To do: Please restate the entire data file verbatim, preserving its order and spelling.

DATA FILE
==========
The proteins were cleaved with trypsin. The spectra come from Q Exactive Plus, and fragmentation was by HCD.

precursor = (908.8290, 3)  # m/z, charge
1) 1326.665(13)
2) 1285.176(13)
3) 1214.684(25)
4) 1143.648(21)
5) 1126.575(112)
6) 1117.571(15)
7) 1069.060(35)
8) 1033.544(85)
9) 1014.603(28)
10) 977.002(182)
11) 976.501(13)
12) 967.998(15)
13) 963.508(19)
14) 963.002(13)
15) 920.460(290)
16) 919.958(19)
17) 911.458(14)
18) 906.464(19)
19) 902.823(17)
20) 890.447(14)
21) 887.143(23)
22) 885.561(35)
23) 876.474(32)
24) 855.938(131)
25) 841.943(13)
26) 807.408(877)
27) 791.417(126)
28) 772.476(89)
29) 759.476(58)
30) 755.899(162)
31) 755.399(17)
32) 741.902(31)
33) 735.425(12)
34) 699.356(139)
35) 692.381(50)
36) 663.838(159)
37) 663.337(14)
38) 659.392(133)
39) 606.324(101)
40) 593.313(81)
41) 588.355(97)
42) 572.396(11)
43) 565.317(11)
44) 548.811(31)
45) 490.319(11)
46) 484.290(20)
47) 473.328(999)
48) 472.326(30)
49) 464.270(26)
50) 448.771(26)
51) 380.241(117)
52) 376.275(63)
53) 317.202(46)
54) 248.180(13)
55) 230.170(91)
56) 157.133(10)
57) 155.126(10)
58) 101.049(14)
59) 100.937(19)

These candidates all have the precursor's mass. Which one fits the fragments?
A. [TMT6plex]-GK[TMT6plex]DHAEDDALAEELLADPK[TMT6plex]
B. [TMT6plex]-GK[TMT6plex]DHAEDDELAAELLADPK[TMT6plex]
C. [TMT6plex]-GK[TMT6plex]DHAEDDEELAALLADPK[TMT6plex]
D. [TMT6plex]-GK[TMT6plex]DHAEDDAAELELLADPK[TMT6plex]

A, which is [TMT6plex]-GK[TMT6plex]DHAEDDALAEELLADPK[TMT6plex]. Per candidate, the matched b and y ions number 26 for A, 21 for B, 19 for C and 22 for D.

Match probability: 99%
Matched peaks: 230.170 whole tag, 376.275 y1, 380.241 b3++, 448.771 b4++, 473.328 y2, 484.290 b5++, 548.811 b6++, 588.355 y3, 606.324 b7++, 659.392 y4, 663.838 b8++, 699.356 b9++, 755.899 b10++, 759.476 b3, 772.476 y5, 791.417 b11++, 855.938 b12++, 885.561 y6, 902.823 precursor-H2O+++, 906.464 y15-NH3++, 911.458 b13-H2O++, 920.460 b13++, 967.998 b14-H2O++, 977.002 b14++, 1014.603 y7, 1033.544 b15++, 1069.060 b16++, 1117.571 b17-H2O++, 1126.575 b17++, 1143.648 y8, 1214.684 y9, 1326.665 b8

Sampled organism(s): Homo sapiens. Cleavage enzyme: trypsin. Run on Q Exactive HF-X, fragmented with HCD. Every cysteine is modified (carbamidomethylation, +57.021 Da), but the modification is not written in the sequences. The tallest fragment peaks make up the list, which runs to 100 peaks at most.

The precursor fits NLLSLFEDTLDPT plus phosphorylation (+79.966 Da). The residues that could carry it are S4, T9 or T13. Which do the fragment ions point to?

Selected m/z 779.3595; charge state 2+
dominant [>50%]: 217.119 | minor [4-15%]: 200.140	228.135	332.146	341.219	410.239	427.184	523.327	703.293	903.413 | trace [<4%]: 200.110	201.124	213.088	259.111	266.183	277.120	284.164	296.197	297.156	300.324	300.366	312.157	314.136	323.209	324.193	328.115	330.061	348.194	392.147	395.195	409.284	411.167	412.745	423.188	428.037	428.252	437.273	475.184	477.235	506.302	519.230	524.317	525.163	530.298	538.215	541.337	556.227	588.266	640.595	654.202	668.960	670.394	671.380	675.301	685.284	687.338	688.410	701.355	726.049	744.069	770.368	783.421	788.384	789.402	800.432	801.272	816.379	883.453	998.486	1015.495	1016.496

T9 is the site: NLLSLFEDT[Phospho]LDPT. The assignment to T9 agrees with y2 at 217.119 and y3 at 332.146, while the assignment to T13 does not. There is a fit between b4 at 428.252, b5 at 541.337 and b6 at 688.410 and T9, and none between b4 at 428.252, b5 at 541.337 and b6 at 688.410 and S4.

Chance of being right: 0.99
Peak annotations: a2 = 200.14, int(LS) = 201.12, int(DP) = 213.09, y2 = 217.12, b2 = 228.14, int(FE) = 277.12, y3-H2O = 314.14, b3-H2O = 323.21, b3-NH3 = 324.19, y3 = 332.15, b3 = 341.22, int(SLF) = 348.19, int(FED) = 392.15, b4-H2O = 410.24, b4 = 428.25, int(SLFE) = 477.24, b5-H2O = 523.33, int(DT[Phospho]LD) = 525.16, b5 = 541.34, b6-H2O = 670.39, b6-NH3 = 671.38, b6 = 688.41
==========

The proteins were cleaved with trypsin. The spectra come from Q Exactive Plus, and fragmentation was by HCD.

precursor = (908.8290, 3)  # m/z, charge
1) 1326.665(13)
2) 1285.176(13)
3) 1214.684(25)
4) 1143.648(21)
5) 1126.575(112)
6) 1117.571(15)
7) 1069.060(35)
8) 1033.544(85)
9) 1014.603(28)
10) 977.002(182)
11) 976.501(13)
12) 967.998(15)
13) 963.508(19)
14) 963.002(13)
15) 920.460(290)
16) 919.958(19)
17) 911.458(14)
18) 906.464(19)
19) 902.823(17)
20) 890.447(14)
21) 887.143(23)
22) 885.561(35)
23) 876.474(32)
24) 855.938(131)
25) 841.943(13)
26) 807.408(877)
27) 791.417(126)
28) 772.476(89)
29) 759.476(58)
30) 755.899(162)
31) 755.399(17)
32) 741.902(31)
33) 735.425(12)
34) 699.356(139)
35) 692.381(50)
36) 663.838(159)
37) 663.337(14)
38) 659.392(133)
39) 606.324(101)
40) 593.313(81)
41) 588.355(97)
42) 572.396(11)
43) 565.317(11)
44) 548.811(31)
45) 490.319(11)
46) 484.290(20)
47) 473.328(999)
48) 472.326(30)
49) 464.270(26)
50) 448.771(26)
51) 380.241(117)
52) 376.275(63)
53) 317.202(46)
54) 248.180(13)
55) 230.170(91)
56) 157.133(10)
57) 155.126(10)
58) 101.049(14)
59) 100.937(19)

These candidates all have the precursor's mass. Which one fits the fragments?
A. [TMT6plex]-GK[TMT6plex]DHAEDDALAEELLADPK[TMT6plex]
B. [TMT6plex]-GK[TMT6plex]DHAEDDELAAELLADPK[TMT6plex]
C. [TMT6plex]-GK[TMT6plex]DHAEDDEELAALLADPK[TMT6plex]
D. [TMT6plex]-GK[TMT6plex]DHAEDDAAELELLADPK[TMT6plex]

A, which is [TMT6plex]-GK[TMT6plex]DHAEDDALAEELLADPK[TMT6plex]. Per candidate, the matched b and y ions number 26 for A, 21 for B, 19 for C and 22 for D.

Match probability: 99%
Matched peaks: 230.170 whole tag, 376.275 y1, 380.241 b3++, 448.771 b4++, 473.328 y2, 484.290 b5++, 548.811 b6++, 588.355 y3, 606.324 b7++, 659.392 y4, 663.838 b8++, 699.356 b9++, 755.899 b10++, 759.476 b3, 772.476 y5, 791.417 b11++, 855.938 b12++, 885.561 y6, 902.823 precursor-H2O+++, 906.464 y15-NH3++, 911.458 b13-H2O++, 920.460 b13++, 967.998 b14-H2O++, 977.002 b14++, 1014.603 y7, 1033.544 b15++, 1069.060 b16++, 1117.571 b17-H2O++, 1126.575 b17++, 1143.648 y8, 1214.684 y9, 1326.665 b8

Sampled organism(s): Homo sapiens. Cleavage enzyme: trypsin. Run on Q Exactive HF-X, fragmented with HCD. Every cysteine is modified (carbamidomethylation, +57.021 Da), but the modification is not written in the sequences. The tallest fragment peaks make up the list, which runs to 100 peaks at most.

The precursor fits NLLSLFEDTLDPT plus phosphorylation (+79.966 Da). The residues that could carry it are S4, T9 or T13. Which do the fragment ions point to?

Selected m/z 779.3595; charge state 2+
dominant [>50%]: 217.119 | minor [4-15%]: 200.140	228.135	332.146	341.219	410.239	427.184	523.327	703.293	903.413 | trace [<4%]: 200.110	201.124	213.088	259.111	266.183	277.120	284.164	296.197	297.156	300.324	300.366	312.157	314.136	323.209	324.193	328.115	330.061	348.194	392.147	395.195	409.284	411.167	412.745	423.188	428.037	428.252	437.273	475.184	477.235	506.302	519.230	524.317	525.163	530.298	538.215	541.337	556.227	588.266	640.595	654.202	668.960	670.394	671.380	675.301	685.284	687.338	688.410	701.355	726.049	744.069	770.368	783.421	788.384	789.402	800.432	801.272	816.379	883.453	998.486	1015.495	1016.496

T9 is the site: NLLSLFEDT[Phospho]LDPT. The assignment to T9 agrees with y2 at 217.119 and y3 at 332.146, while the assignment to T13 does not. There is a fit between b4 at 428.252, b5 at 541.337 and b6 at 688.410 and T9, and none between b4 at 428.252, b5 at 541.337 and b6 at 688.410 and S4.

Chance of being right: 0.99
Peak annotations: a2 = 200.14, int(LS) = 201.12, int(DP) = 213.09, y2 = 217.12, b2 = 228.14, int(FE) = 277.12, y3-H2O = 314.14, b3-H2O = 323.21, b3-NH3 = 324.19, y3 = 332.15, b3 = 341.22, int(SLF) = 348.19, int(FED) = 392.15, b4-H2O = 410.24, b4 = 428.25, int(SLFE) = 477.24, b5-H2O = 523.33, int(DT[Phospho]LD) = 525.16, b5 = 541.34, b6-H2O = 670.39, b6-NH3 = 671.38, b6 = 688.41